- Dish type
An elegant and super-tasty soup, which is the perfect starter to any dinner party. It's deliciously creamy with lots of succulent chunks of lobster.
43 people made this
- 3 tablespoons olive oil
- 1 onion, chopped
- 125ml dry white wine
- 125ml cooking sherry
- 5 tablespoons plain flour
- 85g tomato puree
- 350ml chicken stock
- 1.2 litres milk
- 1/4 teaspoon cayenne pepper or to taste
- 1/8 teaspoon ground black pepper
- 1/2 teaspoon fish seasoning
- 2 tablespoons Worcestershire sauce
- 1 spring onion, finely chopped
- 225g cooked lobster claw, cut into bite-sized pieces
MethodPrep:15min ›Cook:45min ›Ready in:1hr
- Heat the oil in a large saucepan over medium heat. Stir in onion and cook until soft and translucent, about 5 minutes. Stir in white wine and sherry; cook until liquid has reduced by half. Sprinkle in flour while stirring to ensure there are no lumps. Once a thick paste has formed, stir in the tomato puree, then pour in the chicken stock and milk. Season with cayenne pepper, black pepper, fish seasoning, Worcestershire sauce and spring onion.
- Cook and stir over medium heat until the bisque begins to simmer, about 15 minutes. Stir in the lobster meat and reheat before serving.
Reviews & ratingsAverage global rating:(48)
Reviews in English (41)
This was awesome! Not difficult to make and absolutely delicious. Honestly, I have never had better seafood bisque than this one. I made a few very slight changes, but I seriously doubt they made much difference. Instead of all lobster, I used one lobster tail, several very large scallops cut into fourths, and about 4 very large shrimp, chopped. I used 2 ½ cups fat free milk and 2 ½ cups half and half, and I used a nice drinking sherry, not cooking sherry. The seafood and milk changes were simply because that is what I had on hand. But, I never use cooking sherry, as it is so salty. As it turned out, I did have to add some salt to the bisque, but at least I was able to control it. So after all, the cooking sherry might work fine. I served the bisque with a simple green salad and crusty bread. My husband commented that it was wonderful, and wants me to make it for company soon!-11 Oct 2010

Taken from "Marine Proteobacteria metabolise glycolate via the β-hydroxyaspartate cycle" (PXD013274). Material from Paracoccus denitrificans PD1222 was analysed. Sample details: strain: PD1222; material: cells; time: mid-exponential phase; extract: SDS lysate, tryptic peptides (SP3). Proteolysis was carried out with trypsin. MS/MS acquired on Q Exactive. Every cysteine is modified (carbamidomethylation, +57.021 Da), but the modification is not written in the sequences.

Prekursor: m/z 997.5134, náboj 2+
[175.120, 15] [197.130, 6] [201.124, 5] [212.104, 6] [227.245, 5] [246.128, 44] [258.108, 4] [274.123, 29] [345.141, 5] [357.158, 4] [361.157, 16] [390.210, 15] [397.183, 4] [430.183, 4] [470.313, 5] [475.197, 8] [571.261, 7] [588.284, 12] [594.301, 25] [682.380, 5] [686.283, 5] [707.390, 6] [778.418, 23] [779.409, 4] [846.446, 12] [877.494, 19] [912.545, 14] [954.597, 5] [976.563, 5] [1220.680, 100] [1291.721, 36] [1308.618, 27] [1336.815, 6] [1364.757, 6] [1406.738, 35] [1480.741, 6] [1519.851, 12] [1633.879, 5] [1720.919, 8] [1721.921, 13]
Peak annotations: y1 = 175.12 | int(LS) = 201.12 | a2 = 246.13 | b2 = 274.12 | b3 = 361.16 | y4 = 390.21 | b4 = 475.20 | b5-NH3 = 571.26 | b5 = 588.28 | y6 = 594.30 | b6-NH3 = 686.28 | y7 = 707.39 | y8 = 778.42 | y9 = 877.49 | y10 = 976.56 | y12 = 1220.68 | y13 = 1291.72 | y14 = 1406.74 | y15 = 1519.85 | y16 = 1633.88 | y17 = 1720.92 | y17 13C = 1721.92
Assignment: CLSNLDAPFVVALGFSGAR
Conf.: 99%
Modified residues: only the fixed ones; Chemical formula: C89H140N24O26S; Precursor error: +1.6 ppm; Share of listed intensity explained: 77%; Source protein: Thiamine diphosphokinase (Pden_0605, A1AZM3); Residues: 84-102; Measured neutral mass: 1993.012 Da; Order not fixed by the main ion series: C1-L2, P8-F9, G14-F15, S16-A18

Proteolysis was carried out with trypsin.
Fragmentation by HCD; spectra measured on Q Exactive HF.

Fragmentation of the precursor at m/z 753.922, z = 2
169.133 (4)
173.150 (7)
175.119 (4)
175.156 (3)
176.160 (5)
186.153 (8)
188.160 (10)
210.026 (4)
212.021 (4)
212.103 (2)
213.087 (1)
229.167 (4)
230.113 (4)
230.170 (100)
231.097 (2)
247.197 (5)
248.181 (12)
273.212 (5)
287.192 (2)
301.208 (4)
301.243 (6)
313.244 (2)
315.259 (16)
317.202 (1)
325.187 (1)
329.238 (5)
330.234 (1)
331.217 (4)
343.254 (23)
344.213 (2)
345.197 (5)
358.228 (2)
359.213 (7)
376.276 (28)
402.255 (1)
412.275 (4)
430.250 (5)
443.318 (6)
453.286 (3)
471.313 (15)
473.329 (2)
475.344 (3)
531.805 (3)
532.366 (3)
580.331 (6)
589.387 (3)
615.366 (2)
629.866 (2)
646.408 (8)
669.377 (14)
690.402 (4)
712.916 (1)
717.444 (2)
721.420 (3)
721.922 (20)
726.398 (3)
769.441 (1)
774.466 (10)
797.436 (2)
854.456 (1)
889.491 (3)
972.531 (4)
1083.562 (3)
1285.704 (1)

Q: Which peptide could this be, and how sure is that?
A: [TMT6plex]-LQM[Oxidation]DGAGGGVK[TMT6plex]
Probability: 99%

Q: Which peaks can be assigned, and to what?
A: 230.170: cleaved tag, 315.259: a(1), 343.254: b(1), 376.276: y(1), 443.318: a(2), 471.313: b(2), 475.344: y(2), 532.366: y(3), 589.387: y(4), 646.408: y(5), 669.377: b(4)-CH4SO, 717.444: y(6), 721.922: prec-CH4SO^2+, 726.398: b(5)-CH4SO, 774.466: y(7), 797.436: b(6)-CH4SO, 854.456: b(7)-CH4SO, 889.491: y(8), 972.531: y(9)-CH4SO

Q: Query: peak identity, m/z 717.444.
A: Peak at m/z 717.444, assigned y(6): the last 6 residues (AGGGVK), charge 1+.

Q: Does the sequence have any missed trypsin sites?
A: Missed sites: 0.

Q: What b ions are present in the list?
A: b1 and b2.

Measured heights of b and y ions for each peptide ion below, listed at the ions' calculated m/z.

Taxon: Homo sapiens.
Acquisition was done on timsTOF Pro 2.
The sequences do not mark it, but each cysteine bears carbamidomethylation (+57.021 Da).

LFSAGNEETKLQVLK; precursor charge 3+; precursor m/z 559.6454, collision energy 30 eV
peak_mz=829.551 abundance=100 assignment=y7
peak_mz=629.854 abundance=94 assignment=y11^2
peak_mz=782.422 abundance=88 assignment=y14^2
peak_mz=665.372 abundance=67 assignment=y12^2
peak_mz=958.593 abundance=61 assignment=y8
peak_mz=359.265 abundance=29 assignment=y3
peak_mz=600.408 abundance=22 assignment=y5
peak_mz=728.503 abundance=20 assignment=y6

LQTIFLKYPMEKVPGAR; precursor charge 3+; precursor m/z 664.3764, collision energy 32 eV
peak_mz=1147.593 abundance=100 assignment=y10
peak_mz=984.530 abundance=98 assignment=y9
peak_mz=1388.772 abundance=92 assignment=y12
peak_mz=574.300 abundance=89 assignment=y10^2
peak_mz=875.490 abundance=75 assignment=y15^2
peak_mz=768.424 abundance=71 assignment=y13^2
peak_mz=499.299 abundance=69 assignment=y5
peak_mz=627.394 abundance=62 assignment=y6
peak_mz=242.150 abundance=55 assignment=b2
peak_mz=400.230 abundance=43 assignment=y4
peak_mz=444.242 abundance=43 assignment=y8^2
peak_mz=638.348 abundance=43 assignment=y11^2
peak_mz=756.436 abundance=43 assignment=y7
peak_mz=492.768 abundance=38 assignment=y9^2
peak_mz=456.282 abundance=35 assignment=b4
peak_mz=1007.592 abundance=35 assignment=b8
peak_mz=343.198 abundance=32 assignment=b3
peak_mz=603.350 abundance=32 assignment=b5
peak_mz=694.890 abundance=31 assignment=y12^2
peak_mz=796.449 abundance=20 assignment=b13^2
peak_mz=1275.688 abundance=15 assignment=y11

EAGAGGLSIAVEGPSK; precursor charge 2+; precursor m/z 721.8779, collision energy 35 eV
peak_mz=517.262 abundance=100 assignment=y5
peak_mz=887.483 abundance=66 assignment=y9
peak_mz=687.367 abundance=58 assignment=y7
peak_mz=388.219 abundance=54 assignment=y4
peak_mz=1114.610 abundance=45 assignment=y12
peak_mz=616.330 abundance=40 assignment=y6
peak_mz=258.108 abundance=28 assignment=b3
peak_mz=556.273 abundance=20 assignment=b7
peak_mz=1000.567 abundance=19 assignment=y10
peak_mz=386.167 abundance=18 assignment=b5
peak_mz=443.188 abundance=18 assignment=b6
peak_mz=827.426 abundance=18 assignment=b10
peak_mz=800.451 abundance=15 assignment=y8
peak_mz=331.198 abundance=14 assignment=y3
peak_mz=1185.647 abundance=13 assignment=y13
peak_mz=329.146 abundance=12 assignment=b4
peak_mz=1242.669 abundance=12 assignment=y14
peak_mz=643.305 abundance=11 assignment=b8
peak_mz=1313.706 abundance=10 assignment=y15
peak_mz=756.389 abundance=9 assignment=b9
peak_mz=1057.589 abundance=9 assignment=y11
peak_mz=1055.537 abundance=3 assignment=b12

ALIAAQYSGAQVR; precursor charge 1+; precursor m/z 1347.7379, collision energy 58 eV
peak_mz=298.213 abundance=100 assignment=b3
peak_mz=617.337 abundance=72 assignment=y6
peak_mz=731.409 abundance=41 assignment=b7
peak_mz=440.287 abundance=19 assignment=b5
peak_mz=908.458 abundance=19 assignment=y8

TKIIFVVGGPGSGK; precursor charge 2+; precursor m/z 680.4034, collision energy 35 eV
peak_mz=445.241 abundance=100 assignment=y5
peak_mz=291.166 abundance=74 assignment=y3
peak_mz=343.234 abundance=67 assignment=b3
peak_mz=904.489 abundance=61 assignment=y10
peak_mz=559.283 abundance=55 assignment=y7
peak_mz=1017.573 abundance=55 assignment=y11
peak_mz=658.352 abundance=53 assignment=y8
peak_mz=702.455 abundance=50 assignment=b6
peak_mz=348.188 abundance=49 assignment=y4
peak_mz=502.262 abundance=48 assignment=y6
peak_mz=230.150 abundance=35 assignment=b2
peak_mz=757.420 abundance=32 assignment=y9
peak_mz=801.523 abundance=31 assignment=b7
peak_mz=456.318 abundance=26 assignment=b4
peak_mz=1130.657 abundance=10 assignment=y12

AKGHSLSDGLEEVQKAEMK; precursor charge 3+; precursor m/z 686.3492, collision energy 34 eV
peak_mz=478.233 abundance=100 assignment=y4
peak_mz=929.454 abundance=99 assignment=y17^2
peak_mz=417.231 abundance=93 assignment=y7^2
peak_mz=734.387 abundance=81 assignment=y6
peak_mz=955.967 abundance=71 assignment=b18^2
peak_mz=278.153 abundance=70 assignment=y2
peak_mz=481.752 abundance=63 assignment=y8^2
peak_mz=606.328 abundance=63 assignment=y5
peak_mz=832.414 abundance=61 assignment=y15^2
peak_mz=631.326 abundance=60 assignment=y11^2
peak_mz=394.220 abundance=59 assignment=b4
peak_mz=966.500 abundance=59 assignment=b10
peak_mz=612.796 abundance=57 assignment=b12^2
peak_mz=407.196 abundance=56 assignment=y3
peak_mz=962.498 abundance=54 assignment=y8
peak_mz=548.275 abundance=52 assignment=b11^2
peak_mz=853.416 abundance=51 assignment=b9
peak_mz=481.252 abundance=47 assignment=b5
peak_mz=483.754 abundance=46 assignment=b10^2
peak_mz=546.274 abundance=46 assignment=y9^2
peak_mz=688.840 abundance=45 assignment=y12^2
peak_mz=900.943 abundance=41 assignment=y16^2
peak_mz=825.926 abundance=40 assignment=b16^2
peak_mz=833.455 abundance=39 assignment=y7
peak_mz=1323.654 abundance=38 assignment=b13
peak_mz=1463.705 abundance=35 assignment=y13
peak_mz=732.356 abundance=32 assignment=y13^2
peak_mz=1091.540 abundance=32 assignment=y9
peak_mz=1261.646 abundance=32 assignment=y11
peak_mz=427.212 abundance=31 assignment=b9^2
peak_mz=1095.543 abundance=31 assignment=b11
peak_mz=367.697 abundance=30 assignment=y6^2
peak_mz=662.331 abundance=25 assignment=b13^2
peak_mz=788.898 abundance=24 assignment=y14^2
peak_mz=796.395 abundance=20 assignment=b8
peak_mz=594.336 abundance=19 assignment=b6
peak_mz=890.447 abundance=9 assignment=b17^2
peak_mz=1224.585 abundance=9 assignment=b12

Fate was against me as I made this recipe - my grocery had no lobster, I got crab legs instead and they were bad! So, I ended up with two cans of chunk crab meat - and it was still great! A lovely, heart-warming recipe...-04 Oct 2010